3. Muslim Street Market (Beiyuanmen Islamic Street)
Every one of my Chinese coworkers and parents of the students I tutor told me that the food is amazing. They weren’t lying. Do yourself a favor and read up on some of the best dishes in Xi’an.
Going to the Muslim Street Market at night was a memorable experience with such tasty food and a lively atmosphere. Nighttime is definitely the best time to go. Come hungry and try as much as you can!
Cost: However much it takes to get full! Each item typically costs between 10-20 RMB.
Directions: Not far from the city center, you’ll want to find Beiyuanmen street -it’s located right behind the Drum Tower, which you can see from the Bell Tower. Across from the circle of the Bell Tower, there are some stairs that lead to a Starbucks and an alley of restaurants and shops. If you follow that alley to the Drum Tower, Beiyuanmen will intersect on the right.
4. View the Bell Tower at Night
You pretty much can’t get around Xi’an without seeing the Bell Tower. It’s the center of everything, so you’ll constantly come across it. Make sure you make a stop near it at night though while it’s lit up and even more beautiful.
Directions: You can’t miss it, honestly. It is the center of everything. If that isn’t useful to you, the metro stop is Zhong Lou.
5. The Shaanxi History Museum
This one I recommend lightly. If you have time and are looking for a way to spend an hour or two, go for it. There’s a lot of cool things to check out, including history of the Shaanxi people, how the Terracotta Army was made, and lots of bronze as it was popular at that time. It is an EXTREMELY POPULAR museum and with a great reputation. The museum provides you with a lot of history (some in English), however a lot is in Chinese (naturally). Enjoy reading what is available to you and move right along. We enjoyed it overall, but were slightly underwhelmed. Some of the exhibits have an additional cost which can be quite hefty (300 RMB). We opted out of those, so maybe that’s part of the reason this museum didn’t completely blow us away. It was worth 30 RMB and skipping the line though!
As mentioned before, this museum is insanely popular, so the queue to get in is crazy long. Pro tip: Skip the line and walk up to the ticket office across from the mass of people. I don’t know if people are unaware they can get tickets at the other ticket window, but there is no line. Considering the long queue, it’s of course busy on the inside as well. You won’t be able to spend as much time reading and pacing yourself due to the crowds, so you don’t need to leave a ton of time to see it all.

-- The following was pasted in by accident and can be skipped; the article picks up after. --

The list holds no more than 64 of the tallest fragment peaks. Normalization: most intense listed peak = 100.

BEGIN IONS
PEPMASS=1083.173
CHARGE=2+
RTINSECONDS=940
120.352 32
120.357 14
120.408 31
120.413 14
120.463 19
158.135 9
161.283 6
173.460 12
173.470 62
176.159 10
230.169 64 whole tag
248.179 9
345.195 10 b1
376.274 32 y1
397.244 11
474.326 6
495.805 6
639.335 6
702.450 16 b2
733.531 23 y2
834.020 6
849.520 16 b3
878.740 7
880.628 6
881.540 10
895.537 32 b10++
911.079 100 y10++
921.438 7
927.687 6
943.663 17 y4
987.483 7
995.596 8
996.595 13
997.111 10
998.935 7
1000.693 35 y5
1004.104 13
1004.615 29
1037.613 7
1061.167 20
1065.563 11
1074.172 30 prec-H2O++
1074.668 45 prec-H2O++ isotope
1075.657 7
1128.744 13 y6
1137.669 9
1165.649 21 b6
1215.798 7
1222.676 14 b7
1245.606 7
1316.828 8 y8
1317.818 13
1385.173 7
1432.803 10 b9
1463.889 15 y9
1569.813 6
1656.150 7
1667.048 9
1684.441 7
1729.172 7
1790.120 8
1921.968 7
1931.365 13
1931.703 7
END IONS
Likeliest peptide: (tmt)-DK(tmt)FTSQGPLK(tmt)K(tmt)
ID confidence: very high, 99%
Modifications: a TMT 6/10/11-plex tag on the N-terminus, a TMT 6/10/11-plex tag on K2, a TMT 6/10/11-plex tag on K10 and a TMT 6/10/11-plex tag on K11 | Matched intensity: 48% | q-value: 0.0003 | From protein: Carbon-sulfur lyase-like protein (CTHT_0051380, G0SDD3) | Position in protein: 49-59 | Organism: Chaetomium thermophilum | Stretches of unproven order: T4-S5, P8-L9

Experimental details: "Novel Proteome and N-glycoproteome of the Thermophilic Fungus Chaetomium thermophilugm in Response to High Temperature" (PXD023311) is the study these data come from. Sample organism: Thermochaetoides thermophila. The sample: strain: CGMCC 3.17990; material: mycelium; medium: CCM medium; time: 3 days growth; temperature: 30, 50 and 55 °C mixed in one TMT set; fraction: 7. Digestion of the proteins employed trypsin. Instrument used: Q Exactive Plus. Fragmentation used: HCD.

Cost: 30 RMB
Directions: Off of Line 3 or Line 2 – stop: Xiaozhai. Take exit C, turn left, and walk until you see a giant queue of people under tents on the sidewalk (or about 800 meters).
Xi’an is surprisingly easy to navigate. We took taxis, buses, and the metro several times. We never had any issues, even with the buses! Don’t be afraid to go the cheapest route here. It’s relatively simple, so no worries! If you do find yourself needing a cab, they are still really affordable, just make sure you know the street names you’re looking for.
The entire weekend – museums, food, sites, transportation, flights from Shanghai, and accommodation cost just under $175 USD.
We had such a great time in the day and a half we had to explore. There are plenty of other places to visit in Xi’an if you’re staying longer than I did, but with limited time, these were the 5 things at the top of my list.
When planning a tour around New Zealand, it’s fairly obvious that the most cost effective way to do it is to drive yourself (or hitchhike?). There are a ton of companies out there that you can rent a car or a camper from. So how do you choose which rental is the best for your trip?
Many of the rental companies around New Zealand are great for people who are beginners at camping this way. My friends and I had never really travelled in a campervan before. A friend of ours who lives in New Zealand recommended we use Jucy Rentals. We took her advice and booked ourselves a Jucy Chaser. The Jucy Chaser we drove was an automatic *phew* and not a bad size. It felt quite small on the inside, but it did the job for a couple weeks driving around NZ. They are also a good size for drivers who aren’t used to driving some massive vehicle through all the twisty, hilly roads around the South Island on a windy day.
The rental process was easy. They arrange a shuttle to and from the airport, so we didn’t have anything to worry about! We showed up and met with friendly, helpful staff. We checked out our vehicle and got a brief explanation of different things to note on the camper. Soon we were ready to go! Our Chaser came with a TV, radio, refrigerator, dishes, stove, sink, bathroom, and two beds (sleeps 4). It had everything we could have wanted. There weren’t any sort of amenities that were missing. It wasn’t luxurious by any means, but it took care of all of the important things. It was pretty easy to set up at night and pack up in the morning, as well.